When William Came HTML version

“es Ist Verboten”
Yeovil wakened next morning to the pleasant sensation of being in a household where
elaborate machinery for the smooth achievement of one’s daily life was noiselessly and
unceasingly at work. Fever and the long weariness of convalescence in indifferently
comfortable surroundings had given luxury a new value in his eyes. Money had not
always been plentiful with him in his younger days; in his twenty-eighth year he had
inherited a fairly substantial fortune, and he had married a wealthy woman a few months
later. It was characteristic of the man and his breed that the chief use to which he had put
his newly-acquired wealth had been in seizing the opportunity which it gave him for
indulging in unlimited travel in wild, out-of-the-way regions, where the comforts of life
were meagrely represented. Cicely occasionally accompanied him to the threshold of his
expeditions, such as Cairo or St. Petersburg or Constantinople, but her own tastes in the
matter of roving were more or less condensed within an area that comprised Cannes,
Homburg, the Scottish Highlands, and the Norwegian Fiords. Things outlandish and
barbaric appealed to her chiefly when presented under artistic but highly civilised stage
management on the boards of Covent Garden, and if she wanted to look at wolves or sand
grouse, she preferred doing so in the company of an intelligent Fellow of the Zoological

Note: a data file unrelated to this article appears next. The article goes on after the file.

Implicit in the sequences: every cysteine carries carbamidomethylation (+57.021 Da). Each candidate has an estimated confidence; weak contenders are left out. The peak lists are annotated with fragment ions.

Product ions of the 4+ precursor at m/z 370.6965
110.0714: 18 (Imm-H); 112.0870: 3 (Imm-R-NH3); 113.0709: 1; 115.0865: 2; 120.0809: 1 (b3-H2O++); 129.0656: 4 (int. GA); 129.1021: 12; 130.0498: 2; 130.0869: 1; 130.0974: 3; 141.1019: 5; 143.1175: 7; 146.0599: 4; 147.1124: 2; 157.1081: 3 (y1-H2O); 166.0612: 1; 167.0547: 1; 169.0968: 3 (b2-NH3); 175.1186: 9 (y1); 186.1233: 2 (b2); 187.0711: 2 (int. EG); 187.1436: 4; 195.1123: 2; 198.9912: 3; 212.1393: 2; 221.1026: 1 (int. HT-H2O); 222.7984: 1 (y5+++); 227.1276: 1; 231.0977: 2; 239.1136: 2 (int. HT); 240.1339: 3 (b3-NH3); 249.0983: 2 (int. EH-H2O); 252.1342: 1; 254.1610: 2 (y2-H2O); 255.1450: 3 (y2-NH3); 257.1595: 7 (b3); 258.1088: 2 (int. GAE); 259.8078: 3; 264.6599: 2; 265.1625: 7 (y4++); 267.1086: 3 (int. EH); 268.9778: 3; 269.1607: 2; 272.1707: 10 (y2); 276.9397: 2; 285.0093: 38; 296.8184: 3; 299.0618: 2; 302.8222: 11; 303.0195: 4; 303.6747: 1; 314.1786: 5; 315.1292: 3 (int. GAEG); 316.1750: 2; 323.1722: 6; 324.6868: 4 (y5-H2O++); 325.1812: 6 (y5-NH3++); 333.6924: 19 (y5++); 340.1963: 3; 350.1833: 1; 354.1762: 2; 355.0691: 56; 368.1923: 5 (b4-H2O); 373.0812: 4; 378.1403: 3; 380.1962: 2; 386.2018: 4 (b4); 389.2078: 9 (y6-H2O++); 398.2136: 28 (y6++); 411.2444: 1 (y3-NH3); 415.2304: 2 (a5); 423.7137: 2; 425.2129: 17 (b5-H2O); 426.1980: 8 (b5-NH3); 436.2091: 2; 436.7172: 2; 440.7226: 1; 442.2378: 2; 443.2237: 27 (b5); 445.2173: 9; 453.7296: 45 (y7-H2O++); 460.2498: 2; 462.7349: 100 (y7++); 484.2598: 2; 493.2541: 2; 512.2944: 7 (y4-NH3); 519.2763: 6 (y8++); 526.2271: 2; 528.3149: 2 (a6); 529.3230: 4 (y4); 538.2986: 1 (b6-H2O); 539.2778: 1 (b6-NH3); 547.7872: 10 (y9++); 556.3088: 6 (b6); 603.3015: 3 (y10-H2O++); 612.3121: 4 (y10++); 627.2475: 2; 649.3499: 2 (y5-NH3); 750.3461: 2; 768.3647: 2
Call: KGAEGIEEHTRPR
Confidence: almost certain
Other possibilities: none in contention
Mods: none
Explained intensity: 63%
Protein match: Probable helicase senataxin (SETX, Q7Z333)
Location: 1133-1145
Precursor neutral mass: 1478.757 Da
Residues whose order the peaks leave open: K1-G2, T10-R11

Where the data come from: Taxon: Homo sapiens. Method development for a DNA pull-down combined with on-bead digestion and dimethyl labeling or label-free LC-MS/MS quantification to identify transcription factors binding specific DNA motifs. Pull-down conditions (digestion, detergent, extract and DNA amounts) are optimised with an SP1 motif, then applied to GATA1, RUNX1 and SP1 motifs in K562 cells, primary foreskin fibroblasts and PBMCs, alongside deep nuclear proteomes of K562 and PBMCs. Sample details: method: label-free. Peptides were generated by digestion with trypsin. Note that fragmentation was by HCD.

Society on some fine Sunday afternoon in Regent’s Park. It was one of the bonds of
union and good-fellowship between her husband and herself that each understood and
sympathised with the other’s tastes without in the least wanting to share them; they went
their own ways and were pleased and comrade-like when the ways happened to run
together for a span, without self-reproach or heart-searching when the ways diverged.
Moreover, they had separate and adequate banking accounts, which constitute, if not the
keys of the matrimonial Heaven, at least the oil that lubricates them.
Yeovil found Cicely and breakfast waiting for him in the cool breakfast-room, and
enjoyed, with the appreciation of a recent invalid, the comfort and resources of a meal
that had not to be ordered or thought about in advance, but seemed as though it were
there, fore-ordained from the beginning of time in its smallest detail. Each desire of the
breakfasting mind seemed to have its realisation in some dish, lurking unobtrusively in
hidden corners until asked for. Did one want grilled mushrooms, English fashion, they
were there, black and moist and sizzling, and extremely edible; did one desire
mushrooms à la Russe, they appeared, blanched and cool and toothsome under their
white blanketing of sauce. At one’s bidding was a service of coffee, prepared with rather
more forethought and circumspection than would go to the preparation of a revolution in
a South American Republic.
The exotic blooms that reigned in profusion over the other parts of the house were
scrupulously banished from the breakfast-room; bowls of wild thyme and other flowering
weeds of the meadow and hedgerow gave it an atmosphere of country freshness that was
in keeping with the morning meal.
“You look dreadfully tired still,” said Cicely critically, “otherwise I would recommend a
ride in the Park, before it gets too hot. There is a new cob in the stable that you will just